As I humbly accept my mediocrity and ponder where to go from here, I respond with a definitive yes to all these questions. Each of us has more to give than sitting passively in front of the television, and goodness can be promoted without the benefit of a billionaire’s checkbook. It may generate from thoughts, kindness, or the ability of one’s heart to envelope the soul of another. Spiritual consciousness lay inside each human being and is capable of sending waves of light into those who need to be seen, heard, or lifted to higher states of possibility.

An authentic Christian, Hindu, or Buddhist is fulfilled by helping people toward a path of truth rather than a life consumed by control or ego. How many who see themselves as righteous have taken joy in the destruction of the non-believer over choosing compassion? I’ve heard bible thumping Christians relish in the thought of atheists being boiled in the biblical lakes of Armegeddon sulfur. How much good was overlooked with so much energy being directed by hate?  If the motivation for their beliefs comes from a just, loving diety, why should it matter what others believe? Many in our society are capable of great evil, but if I am allowed a voice, I hope to be gracious enough to ask they be spared hell at the end of the world. Every human being has a piece of God within them and this does not change with the bits of tarnish earned through life. Removing all hope for an eternity for but 70 years of sin kills the possibility of the hidden good ever emerging to serve God. One chance seems ridiculous in a timeless afterlife when we are born so ignorant. How can the compassion of a god have limits where universal love exists?

People of consciousness are content to take a back seat. Madonna, Mick Jagger and other entertainers made millions by being driven to be seen and admired in ego baths of self gluttony. They used their voice and their bodies to win almost cultish followings and dare audiences to look away. For them, this is very much at the core of their being, certainly as much as Michael Jordan’s jumping ability marked him for his kinesthetic abilities. But there is a cost: feeding the ego first, leaves the soul neglected. Embracing a greater spirituality requires careful, moderate satisfaction of earthly pleasures (our primate urges), but these must not be allowed to become the goal to our existence.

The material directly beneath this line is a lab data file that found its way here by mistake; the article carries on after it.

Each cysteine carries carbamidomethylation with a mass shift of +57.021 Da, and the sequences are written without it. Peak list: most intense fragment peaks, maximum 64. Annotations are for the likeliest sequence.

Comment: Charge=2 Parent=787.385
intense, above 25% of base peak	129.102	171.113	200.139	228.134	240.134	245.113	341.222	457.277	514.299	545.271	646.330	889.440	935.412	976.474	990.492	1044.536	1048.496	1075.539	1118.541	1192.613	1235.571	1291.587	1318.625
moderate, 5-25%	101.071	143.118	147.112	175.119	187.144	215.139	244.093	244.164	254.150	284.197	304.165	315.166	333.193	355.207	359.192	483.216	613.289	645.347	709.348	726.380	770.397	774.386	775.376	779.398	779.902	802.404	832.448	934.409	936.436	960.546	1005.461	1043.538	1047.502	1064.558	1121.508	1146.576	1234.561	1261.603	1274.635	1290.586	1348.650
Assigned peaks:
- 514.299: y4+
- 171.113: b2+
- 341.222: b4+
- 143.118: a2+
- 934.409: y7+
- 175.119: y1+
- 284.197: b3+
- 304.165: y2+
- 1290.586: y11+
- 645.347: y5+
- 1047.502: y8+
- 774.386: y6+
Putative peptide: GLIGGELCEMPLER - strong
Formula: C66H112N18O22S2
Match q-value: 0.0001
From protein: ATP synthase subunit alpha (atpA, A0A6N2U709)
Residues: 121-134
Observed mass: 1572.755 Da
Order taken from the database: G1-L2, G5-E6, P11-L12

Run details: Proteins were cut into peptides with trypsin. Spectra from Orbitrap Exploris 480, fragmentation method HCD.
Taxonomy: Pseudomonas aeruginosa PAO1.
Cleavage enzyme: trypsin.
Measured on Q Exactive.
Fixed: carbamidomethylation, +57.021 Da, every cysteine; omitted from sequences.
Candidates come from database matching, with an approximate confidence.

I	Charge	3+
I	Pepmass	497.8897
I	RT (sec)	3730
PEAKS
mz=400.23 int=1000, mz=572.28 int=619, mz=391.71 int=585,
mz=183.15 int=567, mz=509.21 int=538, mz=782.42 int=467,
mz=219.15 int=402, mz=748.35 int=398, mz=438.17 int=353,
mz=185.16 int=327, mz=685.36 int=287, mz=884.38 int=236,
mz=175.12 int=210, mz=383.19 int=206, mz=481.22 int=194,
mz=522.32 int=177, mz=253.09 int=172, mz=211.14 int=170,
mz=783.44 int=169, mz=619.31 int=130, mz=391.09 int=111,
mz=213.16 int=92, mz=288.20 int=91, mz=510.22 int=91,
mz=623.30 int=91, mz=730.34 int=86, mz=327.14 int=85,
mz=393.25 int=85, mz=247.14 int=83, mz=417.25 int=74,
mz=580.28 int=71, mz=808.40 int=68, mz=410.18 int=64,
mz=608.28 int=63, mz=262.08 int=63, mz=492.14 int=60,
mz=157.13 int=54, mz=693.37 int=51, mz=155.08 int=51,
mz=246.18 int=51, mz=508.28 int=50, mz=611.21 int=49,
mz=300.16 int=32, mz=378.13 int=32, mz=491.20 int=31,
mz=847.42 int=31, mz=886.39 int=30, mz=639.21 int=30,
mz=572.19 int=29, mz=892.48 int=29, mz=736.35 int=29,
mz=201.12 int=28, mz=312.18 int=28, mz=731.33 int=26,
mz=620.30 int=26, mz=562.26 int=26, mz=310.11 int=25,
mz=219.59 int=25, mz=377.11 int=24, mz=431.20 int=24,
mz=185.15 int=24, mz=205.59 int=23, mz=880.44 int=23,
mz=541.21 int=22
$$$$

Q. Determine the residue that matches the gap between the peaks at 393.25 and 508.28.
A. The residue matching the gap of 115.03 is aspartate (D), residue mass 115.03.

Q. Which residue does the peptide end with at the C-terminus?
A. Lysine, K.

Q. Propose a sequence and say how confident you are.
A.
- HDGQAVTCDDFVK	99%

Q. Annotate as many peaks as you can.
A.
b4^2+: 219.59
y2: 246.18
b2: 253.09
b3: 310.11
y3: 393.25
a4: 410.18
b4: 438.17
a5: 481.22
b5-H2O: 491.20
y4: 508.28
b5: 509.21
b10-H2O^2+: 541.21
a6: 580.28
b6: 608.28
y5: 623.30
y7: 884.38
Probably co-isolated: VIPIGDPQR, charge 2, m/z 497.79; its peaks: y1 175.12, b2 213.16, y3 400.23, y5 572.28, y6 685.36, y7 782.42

Broader goals envision connection, possibility, truth, and a deeper morality. People who see beyond themselves may engulf cultural and individual problems in a higher consciousness that finds fulfillment in the doing. Even the smallest of our activated capacities pull up, bring forward, expand vision, and improve society. Although I would love the opportunity to make a lightning strike of goodwill in my life (making nations choose peace or violence irrelevant), I am just a man: a man with the best of intentions, but still lacking genius and verve to make sweeping change. So it is through small capacities we the common people build big dreams. God may act through you, a simple janitor, to clean up life’s spills while distributing good will. When the common among us recognize the dignity of others merely for their humanity, or demonstrate honesty for the sake of being honest, we distribute a higher purpose.

Being God does not require building universes or parting Red Seas, but a capacity to be the representative of good in each moment. An applied consciousness – through you – to reach others. Being a good listener, holding the trembling hand of a grieving relative,  watching out for the safety of neighborhood children will not only contribute to a livable future, it will activate those elements of hidden spirit that take us beyond a bipedal ape or religious automaton with a computer. Engage your greater self, and the reward will extend beyond through generations. Be God, live God.

St. Mary 038


1 Comment (+add yours?)

  1. Rob Schulman
    Mar 07, 2013 @ 03:07:49

    Beautifully written. Beautiful message. Being “common” can mean we all have the spark of the divine in common. Thanks, Mike.